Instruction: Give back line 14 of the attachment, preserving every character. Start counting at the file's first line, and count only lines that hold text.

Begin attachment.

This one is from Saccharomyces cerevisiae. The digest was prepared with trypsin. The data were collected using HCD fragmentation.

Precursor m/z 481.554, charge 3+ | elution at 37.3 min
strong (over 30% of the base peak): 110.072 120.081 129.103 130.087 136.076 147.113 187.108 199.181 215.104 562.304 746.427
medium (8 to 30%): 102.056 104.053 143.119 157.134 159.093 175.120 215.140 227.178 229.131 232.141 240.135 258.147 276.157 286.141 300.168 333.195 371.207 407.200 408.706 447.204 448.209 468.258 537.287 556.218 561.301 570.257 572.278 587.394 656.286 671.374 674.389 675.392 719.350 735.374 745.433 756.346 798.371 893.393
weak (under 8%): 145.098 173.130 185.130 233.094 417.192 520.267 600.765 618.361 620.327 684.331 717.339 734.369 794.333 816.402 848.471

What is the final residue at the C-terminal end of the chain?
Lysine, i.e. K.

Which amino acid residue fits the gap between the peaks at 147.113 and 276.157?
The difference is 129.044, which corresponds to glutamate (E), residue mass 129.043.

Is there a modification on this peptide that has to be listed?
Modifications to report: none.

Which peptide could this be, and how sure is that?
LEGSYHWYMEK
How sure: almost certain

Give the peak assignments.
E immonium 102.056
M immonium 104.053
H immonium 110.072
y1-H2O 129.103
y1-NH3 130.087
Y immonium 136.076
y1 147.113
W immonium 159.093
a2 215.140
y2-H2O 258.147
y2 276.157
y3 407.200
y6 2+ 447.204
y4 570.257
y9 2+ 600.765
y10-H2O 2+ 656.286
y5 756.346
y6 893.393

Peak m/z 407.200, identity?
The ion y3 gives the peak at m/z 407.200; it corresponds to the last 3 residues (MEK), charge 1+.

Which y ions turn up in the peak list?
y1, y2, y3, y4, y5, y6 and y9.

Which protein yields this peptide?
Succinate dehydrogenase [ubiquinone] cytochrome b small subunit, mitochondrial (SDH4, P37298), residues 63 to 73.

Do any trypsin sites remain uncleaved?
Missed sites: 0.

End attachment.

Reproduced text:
How sure: almost certain